||This biographical article needs additional citations for verification. (March 2013)|
Mathus playing guitar with the Squirrel Nut Zippers in San Francisco, 2008
|Birth name||James H. Mathis, Jr.|
|Also known as||Jim Mathus, Jas Mathus, James Mathus, Hambone Mathus|
Oxford, Mississippi, United States
|Genres||American music, Jazz, Blues, Country|
|Occupations||Entertainer, singer, instrumentalist, songwriter, tankerman|
|Instruments||Guitar, bass, drums, piano, trombone, mandolin, harmonica|
|Labels||Merge, Mammoth Records, Hollywood, Hill Country Records, Memphis International, Knockdown South, 219 Records|
|Associated acts||Johnny Vomit & The Dry Heaves, Squirrel Nut Zippers, North Mississippi Allstars, Jim Dickinson, Knockdown Society, Knockdown South, Buddy Guy, South Memphis String Band, Tri-State Coalition|
Early life and career
He was born in Oxford, Mississippi to Jimmy Mathis and Jeanella (Malvezzi) Mathis. His genealogy is of Scottish and Italian origin. His early life was filled with music, as his father and relatives were skilled instrumentalists and singers. He began joining the family musical circle at an early age and by age eight was proficient at mandolin. By 15, Mathus had been taught the rudiments of guitar, piano and harmony singing. The family's repertoire consisted of hundreds of folk, bluegrass, country blues and pre-recorded songs passed down through the Mathus and Byrd families. His father was an avid outdoorsman, traveler and also raised hunting dogs and horses. Thus, Mathus' early life consisted of hunting and fishing in the Corinth, Mississippi, area.
Mathus was involved in rock and roll in Corinth High School and was recorded first in 1983 at Sam Phillips Memphis Recording Service in Memphis, Tennessee, in a group called The End. He also helped found Johnny Vomit & The Dry Heaves, which was one of the first punk rock/experimental noise bands in the state of Mississippi.
He left home at age 17 to study philosophy at Mississippi State University and began writing songs and performing in the Starkville, Mississippi, area. He was recorded and records released in the mid-1980s under the name Cafe des Moines. In 1987, Mathus joined the Merchant Marines working as a deckhand and tankerman for the Canal Barge Company on the Mississippi, Illinois and Tennessee Rivers. He used his shore leave to travel the country, usually alone, camping and sleeping in his pickup truck. Upon a chance trip to North Carolina, he decided to move to the Chapel Hill area and began his music career in earnest.
Educating himself in the libraries of UNC-Chapel Hill, Mathus learned Latin, studied theater, poetry, First Peoples culture, literature and medieval alchemy, as well as music. It was during this time that he changed the spelling of his last name from "Mathis" to "Mathus," to reflect his respect for his and his mother's Latin studies. He was first known in this area as a drummer, with his group - Metal Flake Mother.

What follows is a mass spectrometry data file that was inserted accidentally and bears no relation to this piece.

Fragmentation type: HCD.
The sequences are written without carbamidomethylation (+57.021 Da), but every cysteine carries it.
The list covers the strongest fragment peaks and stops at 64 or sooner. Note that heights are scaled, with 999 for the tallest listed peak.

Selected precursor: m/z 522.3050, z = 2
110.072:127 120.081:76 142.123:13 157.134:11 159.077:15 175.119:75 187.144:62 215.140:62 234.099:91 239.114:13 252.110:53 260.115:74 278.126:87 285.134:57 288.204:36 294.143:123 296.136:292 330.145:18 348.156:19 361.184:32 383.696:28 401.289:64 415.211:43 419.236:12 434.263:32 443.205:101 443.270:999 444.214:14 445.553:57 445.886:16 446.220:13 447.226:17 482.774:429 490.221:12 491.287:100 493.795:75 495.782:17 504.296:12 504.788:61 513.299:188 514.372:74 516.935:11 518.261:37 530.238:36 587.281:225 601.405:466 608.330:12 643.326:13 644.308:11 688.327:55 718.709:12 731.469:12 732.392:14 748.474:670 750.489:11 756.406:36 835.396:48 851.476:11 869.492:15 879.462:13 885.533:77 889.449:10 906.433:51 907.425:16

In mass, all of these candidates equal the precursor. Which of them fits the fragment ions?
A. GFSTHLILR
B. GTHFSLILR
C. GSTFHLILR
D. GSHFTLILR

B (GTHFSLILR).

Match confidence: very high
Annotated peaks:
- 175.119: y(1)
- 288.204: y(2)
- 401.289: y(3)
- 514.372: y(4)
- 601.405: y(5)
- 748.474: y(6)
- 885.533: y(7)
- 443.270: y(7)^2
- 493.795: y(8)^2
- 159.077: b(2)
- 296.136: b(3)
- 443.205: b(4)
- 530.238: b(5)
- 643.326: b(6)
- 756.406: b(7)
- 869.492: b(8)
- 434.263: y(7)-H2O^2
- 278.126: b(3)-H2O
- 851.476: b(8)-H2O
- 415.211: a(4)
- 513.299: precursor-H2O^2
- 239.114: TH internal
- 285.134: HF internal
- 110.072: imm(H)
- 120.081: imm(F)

Squirrel Nut Zippers
In 1993, Mathus met and soon married Katharine Whalen. Together they formed Squirrel Nut Zippers. This group utilized Mathus' knowledge of theater, early American music and leadership along with Whalen's fashion and vocal style. The group toured extensively throughout the 1990s, appearing at many prestigious events, including Prairie Home Companion, the Second inauguration of Bill Clinton, and the 1996 Summer Olympics in Atlanta. Over the years they also performed on television programs, including The Tonight Show, Late Night with David Letterman, Conan O'Brien and Dick Clark's New Year's Rockin' Eve in 1998. Their albums have been awarded gold and platinum records by the Recording Industry Association of America, and Billboard chart history includes #18 for the album Perennial Favorites, and #27 for the album Hot.
Solo career and the Tri-State Coalition
In the mid-1990s, Mathus' frequent trips back to Mississippi led to his meeting Jim and Luther Dickinson, which resulted in Mathus writing and recording "(Jas. Mathus & His Knockdown Society) Play Songs for Rosetta". This was a benefit project to aid Mathus' childhood nanny, Rosetta Patton, daughter of Charley Patton. This rekindled Mathus' interest in Mississippi music and set him on a new path. During this time, Mathus also began recording and producing on his own.